According to Matthew Barclay, area director for Meltwater
Africa, “It’s common to see mass mobilisation online when it comes to issues citizens are passionate about, but the scale of the reaction we’ve seen in response to South Africa’s credit downgrade has been paralleled by very few events in recent memory”.
Meltwater released that since the news of the downgrade broke yesterday afternoon, there have been in excess of 40,000 social media mentions on the downgrade alone – when we combine this with the overall conversation taking place around South African political climate on social media, the volumes are astonishing.
Barclay added, “The levels of engagement we have seen the last 24 hours confirm that social media is becoming the first point of call for all sectors of society to voice their opinions. Comments and posts are critical, vicious, emotionally charged, fake and factual as South Africans take to social media as form of therapy to come to grips with what has happened.”
Global social media conversation volume was unsurprisingly dominated by South Africa, followed by the United States, United Kingdom, India and Nigeria. While Twitter, the often go to platform for dissension and protest, played host once again to the vast majority of the social conversations taking place online around SA’s junk status downgrade.
“What’s interesting is that the conversation on Twitter is being driven by media houses and the public, rather than political parties,” said Barclay.
In terms of the impact on the international community’s news publications however, Barclay added that, “The far-reaching consequences of the status change are evident in the online editorial statistics, which saw over 20,000 news updates published out of the Unites States, 300% more than South Africa itself.”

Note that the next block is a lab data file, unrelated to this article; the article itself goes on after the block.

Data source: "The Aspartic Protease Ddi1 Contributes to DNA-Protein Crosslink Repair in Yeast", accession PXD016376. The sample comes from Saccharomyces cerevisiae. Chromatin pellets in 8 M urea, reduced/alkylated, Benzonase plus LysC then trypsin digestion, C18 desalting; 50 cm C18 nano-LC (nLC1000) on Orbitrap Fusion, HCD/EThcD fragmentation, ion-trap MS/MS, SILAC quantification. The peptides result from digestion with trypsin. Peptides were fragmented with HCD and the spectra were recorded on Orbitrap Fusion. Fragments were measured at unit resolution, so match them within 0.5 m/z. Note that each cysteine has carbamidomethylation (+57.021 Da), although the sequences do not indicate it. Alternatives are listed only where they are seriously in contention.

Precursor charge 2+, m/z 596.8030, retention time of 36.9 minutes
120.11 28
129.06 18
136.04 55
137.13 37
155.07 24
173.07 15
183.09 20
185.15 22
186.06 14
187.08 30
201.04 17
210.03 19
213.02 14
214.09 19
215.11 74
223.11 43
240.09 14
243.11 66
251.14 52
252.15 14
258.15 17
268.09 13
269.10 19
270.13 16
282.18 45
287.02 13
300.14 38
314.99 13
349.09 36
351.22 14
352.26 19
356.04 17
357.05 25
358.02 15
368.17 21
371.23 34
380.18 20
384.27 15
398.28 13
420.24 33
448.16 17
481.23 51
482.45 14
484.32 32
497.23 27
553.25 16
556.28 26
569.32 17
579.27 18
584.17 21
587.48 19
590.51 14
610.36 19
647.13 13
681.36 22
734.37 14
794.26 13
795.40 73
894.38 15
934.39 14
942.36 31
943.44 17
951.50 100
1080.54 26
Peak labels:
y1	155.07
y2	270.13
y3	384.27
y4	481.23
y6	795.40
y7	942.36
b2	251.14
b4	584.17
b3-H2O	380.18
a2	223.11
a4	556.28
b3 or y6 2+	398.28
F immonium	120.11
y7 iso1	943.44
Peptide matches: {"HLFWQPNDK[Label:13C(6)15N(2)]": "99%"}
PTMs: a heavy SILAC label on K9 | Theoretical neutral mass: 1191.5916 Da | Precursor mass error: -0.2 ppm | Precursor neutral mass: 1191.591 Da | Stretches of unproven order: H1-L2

Prevailing themes across news media included mentions of former SA Minister of Finance, Pravin Gordhan as well as references to the incumbent President of South Africa, Jacob Zuma. The data indicates that reporting of the downgrade was linked directly to the cabinet reshuffle made by President Zuma last week, with emphasis on the replacement of Minister Gordhan with former Minster of Home Affairs, Malusi Gigaba. In this way, the reporting of editorial news mirrored the cause-effect relationship established on social media between the President Zuma’s new appointments and S&P Global’s decision to revalue South Africa’s credit rating.
With the ratings agency Moody’s considering a similar downgrade to South Africa’s credit status, it remains to be seen how social conversations and volume will continue to evolve. Meltwater did identify the Democratic Alliance’s vote of no confidence in President Zuma as well as its calls for a march to Luthuli house, now Beyers Naudé Square this Friday as a conversation with growing momentum. The media intelligence provider has advised that they will be releasing more detailed insights toward the end of the week as data emerges.